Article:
A crowd of nude figures, flying in clouds after Pordenone


A crowd of nude figures, flying in clouds, sweeping towards the lower left, including a female figure in the centre, with a male figure to her left, one arm around her and looking up at her face, after Pordenone. The original drawing was incorrectly attributed to Corregio.  The mezzotint was made by William Baillie in 1777. The image is 17,5 x 21 cm (excluding text) the sheet is 45 x 35 cm. The print is in good condition.

Source: https://www.britishmuseum.org/collection/object/P_1837-0408-528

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Giovanni Antonio de’ Sacchis (1484 – 1539), known as Il Pordenone, was a Venetian painter. Vasari describes his life under the erroneous name of Giovanni Antonio Licinio. Il Pordenone studied in Venice and probably also in Rome around 1515. He was strongly influenced by Raphael and Michelangelo. This can be seen strongly in his works in the churches of Treviso, Cortemaggiore, Piacenza and Terlizzi. He is known as a strong and good beautifier of palaces. Especially in Venice there was a demand for his services. However, most of his Venetian frescoes have not survived. Paintings by his hand can be found in various museums around the world. There are paintings in Vienna, the National Gallery, London, the Brera, Milan and the Philadelphia Museum.

Source: https://nl.wikipedia.org/wiki/Il_Pordenone

William Baillie (1723–1810) often known as “Captain William Baillie” was an Irish printmaker. Baillie was born at Kilbride, County Carlow, on 5 June 1723. He was educated at Dr. Sheridan’s school in Dublin, and at about the age of eighteen his father sent him to London to study law. However he decided to follow the example of a younger brother and join the army. After some opposition from his father, he was allowed to accept of a commission offered to him by Lord Archibald Hamilton, in the 13th Regiment of Foot. He joined the regiment as the senior ensign before the battle of Lafeldt, where he carried the colours. He served with this regiment for many years, and was at the battle of Culloden, and at several engagements in Germany. He then became an officer in the 51st Regiment and was with them as captain of the grenadiers and paymaster at the battle of Minden. He then spent some time in the 17th Light Dragoons before selling his commission. He made his first etchings while still in the army. The earliest dated ones, from 1753, depict soldiers, one a named member of his regiment. He was largely self-taught as an artist, though he had some lessons from his fellow Irishman, Nathaniel Hone. After leaving the army in 1761, Baillie devoted his life to the arts, although from 1773–95 he also held the post of Commissioner of Stamps. He made prints in various styles, first exhibiting his work with the Society of Artists in 1762, but his most notable productions were those in the style of, or directly copied from, the etchings of Rembrandt. To imitate Rembrandt’s effects of chiaoscuro, he used mezzotint, a technique not employed by the Dutch artist. He also obtained the badly worn original plate of Rembrandt’s “Hundred Guilder Print” and reworked it. When a limited number of impressions had been made, the plate was cut into four pieces, and impressions taken from the individual sections.  His main business however was as a picture dealer, acting as agent for the Earl of Bute and Lord Liverpool among others. His works were published in two folio volumes by John Boydell, in 1792,under the title of A Series of 225 Prints and Etchings after Rembrandt, Teniers, G. Dou, Poussin, and others. He died at Paddington, London, on 22 December 1810.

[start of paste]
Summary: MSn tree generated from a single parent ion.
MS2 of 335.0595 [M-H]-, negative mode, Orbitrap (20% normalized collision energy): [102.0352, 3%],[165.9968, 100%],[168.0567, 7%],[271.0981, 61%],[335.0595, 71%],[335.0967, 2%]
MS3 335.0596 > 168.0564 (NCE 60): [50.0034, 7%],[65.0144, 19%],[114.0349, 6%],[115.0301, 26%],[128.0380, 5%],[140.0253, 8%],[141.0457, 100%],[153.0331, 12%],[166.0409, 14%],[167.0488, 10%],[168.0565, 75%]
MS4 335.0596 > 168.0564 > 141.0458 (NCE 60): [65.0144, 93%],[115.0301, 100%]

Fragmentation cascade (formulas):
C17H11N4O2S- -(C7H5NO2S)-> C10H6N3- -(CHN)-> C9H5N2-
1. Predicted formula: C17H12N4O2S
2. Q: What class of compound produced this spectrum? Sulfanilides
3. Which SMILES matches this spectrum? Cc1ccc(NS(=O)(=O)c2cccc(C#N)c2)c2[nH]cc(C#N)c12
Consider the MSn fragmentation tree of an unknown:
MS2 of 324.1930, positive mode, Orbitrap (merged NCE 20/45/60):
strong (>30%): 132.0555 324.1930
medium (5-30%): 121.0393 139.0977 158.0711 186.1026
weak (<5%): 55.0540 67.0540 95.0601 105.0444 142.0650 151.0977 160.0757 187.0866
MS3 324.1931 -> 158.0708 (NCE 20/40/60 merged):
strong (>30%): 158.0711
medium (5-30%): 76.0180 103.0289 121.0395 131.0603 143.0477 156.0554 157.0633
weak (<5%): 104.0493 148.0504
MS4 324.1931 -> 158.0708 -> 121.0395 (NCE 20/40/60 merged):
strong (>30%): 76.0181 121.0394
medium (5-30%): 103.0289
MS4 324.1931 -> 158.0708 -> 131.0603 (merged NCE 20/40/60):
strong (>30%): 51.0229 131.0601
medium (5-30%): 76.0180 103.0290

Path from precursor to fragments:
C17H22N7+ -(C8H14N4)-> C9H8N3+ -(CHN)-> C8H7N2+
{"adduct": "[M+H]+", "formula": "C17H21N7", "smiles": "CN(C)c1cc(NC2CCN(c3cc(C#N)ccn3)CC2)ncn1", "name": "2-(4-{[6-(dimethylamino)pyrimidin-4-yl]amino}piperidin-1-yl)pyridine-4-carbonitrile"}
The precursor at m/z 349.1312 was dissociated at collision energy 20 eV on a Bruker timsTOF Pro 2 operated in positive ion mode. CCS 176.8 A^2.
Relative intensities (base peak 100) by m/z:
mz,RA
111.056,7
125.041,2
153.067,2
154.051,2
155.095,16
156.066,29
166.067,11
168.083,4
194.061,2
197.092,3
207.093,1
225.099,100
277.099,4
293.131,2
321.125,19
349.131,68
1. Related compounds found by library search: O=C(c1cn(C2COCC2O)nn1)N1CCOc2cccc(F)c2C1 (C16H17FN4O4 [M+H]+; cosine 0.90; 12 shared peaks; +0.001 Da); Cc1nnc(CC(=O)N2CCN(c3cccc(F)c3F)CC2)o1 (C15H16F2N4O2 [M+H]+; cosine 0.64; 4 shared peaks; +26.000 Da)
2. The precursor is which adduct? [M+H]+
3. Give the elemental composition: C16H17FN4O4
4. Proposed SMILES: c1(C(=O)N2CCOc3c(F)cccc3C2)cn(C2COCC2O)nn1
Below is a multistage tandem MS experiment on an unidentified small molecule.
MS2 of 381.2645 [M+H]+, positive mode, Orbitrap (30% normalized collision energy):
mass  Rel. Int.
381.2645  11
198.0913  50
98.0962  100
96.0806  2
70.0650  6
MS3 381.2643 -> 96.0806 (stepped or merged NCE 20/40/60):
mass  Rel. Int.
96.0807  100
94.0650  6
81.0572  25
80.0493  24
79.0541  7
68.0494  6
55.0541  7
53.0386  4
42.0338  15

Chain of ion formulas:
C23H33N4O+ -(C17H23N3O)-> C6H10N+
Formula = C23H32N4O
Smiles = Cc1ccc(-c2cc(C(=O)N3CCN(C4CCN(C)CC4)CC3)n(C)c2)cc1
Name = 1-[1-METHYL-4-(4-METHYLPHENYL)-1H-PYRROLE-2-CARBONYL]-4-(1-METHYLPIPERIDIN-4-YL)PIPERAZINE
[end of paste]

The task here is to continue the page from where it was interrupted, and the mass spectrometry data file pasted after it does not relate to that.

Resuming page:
Source: https://en.wikipedia.org/wiki/William_Baillie_(engraver)